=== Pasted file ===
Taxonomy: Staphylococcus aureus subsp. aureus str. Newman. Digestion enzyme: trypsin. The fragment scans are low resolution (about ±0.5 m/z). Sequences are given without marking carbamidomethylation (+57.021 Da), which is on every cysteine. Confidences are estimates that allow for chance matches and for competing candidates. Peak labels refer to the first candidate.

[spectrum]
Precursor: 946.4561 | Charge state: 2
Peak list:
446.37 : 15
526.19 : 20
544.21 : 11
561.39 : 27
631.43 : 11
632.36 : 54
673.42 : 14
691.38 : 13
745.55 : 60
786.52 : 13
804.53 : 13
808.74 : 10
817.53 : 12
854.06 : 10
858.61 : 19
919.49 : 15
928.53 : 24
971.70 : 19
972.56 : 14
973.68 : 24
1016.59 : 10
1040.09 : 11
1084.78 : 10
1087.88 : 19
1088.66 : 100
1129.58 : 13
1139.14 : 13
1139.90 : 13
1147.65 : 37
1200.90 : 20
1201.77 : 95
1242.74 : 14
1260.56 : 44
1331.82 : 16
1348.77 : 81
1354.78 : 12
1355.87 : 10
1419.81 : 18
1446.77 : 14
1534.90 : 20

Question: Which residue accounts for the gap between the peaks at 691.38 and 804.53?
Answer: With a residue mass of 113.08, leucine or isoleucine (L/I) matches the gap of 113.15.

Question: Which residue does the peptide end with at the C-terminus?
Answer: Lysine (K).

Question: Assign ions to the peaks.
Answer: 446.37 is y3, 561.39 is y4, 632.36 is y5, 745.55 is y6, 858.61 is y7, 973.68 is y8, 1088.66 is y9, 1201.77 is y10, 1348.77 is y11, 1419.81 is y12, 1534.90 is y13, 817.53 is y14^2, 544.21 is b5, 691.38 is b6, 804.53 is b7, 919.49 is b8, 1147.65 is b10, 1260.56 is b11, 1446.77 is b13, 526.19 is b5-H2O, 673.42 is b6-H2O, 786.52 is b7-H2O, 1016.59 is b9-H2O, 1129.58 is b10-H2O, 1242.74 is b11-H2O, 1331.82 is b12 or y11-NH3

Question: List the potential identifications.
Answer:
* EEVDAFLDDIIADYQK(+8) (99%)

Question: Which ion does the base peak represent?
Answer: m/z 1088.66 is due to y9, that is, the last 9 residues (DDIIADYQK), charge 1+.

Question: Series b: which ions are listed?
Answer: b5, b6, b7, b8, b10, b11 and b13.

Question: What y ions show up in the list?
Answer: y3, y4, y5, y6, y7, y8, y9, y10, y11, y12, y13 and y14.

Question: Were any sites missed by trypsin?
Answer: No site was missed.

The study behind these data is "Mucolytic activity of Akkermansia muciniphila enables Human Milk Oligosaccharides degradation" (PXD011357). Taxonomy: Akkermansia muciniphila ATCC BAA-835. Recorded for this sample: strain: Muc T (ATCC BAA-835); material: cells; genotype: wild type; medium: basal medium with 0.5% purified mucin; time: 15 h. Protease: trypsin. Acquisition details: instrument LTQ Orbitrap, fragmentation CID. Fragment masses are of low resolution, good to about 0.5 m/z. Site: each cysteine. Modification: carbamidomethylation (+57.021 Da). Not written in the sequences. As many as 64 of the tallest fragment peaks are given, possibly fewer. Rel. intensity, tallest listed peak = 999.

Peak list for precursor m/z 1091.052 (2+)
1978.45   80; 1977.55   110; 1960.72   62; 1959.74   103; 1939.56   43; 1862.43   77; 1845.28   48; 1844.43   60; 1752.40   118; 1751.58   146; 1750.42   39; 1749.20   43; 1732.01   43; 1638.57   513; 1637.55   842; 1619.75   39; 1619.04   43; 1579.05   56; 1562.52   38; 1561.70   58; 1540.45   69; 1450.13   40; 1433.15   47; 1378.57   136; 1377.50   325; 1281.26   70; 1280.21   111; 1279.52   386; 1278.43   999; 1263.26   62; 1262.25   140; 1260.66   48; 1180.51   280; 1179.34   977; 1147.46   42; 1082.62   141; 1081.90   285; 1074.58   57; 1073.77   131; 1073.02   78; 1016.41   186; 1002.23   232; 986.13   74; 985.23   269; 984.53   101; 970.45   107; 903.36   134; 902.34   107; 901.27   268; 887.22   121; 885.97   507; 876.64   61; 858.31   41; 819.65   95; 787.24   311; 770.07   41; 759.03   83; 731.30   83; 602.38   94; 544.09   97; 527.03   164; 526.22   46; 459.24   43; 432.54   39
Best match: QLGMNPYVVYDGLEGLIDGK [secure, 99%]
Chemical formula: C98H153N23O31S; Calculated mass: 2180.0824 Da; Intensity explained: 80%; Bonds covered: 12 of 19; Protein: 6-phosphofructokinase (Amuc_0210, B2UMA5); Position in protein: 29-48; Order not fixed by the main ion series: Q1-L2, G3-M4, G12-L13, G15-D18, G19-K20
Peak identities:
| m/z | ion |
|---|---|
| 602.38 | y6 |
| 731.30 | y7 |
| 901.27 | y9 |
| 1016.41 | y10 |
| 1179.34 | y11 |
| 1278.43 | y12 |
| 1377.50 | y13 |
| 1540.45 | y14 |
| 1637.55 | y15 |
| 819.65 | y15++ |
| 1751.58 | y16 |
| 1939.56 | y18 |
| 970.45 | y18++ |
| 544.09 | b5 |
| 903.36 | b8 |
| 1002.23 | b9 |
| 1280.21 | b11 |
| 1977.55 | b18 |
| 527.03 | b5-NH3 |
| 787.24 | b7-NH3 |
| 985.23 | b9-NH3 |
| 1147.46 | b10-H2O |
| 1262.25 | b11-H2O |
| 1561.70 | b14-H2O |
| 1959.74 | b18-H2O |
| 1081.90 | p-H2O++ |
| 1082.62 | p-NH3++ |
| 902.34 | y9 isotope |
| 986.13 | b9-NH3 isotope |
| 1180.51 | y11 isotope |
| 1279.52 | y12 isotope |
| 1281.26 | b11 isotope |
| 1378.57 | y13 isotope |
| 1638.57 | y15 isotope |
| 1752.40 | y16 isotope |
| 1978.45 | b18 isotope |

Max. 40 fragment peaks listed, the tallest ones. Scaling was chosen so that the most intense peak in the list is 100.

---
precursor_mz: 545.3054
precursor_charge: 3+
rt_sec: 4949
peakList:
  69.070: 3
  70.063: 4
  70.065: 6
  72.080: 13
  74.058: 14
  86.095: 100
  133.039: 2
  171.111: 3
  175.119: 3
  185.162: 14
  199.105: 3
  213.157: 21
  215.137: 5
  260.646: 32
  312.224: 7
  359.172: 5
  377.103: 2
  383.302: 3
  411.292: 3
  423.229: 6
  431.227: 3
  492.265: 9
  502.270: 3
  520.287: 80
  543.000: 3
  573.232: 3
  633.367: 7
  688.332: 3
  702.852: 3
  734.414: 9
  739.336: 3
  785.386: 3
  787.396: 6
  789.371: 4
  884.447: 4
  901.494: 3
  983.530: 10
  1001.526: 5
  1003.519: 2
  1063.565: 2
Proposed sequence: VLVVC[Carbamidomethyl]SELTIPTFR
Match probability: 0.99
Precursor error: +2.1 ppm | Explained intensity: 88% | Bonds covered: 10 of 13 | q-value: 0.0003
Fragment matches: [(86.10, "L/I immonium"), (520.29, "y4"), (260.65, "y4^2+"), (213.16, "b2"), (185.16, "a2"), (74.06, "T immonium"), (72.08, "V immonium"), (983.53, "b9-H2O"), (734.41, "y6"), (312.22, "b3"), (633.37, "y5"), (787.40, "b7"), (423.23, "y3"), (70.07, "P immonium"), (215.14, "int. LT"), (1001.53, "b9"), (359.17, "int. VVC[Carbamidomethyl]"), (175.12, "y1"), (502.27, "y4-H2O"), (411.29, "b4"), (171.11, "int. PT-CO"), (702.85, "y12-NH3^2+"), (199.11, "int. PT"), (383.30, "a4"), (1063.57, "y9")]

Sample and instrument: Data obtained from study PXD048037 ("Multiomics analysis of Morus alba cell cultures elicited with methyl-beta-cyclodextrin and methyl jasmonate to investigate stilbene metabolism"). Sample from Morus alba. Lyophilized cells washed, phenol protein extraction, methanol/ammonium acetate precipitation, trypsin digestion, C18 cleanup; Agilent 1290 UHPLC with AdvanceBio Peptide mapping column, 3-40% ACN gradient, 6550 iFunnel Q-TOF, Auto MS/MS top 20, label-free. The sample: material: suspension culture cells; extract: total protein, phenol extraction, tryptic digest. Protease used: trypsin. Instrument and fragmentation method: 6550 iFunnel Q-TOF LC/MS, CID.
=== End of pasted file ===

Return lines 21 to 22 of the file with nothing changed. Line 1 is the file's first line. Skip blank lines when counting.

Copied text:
928.53 : 24
971.70 : 19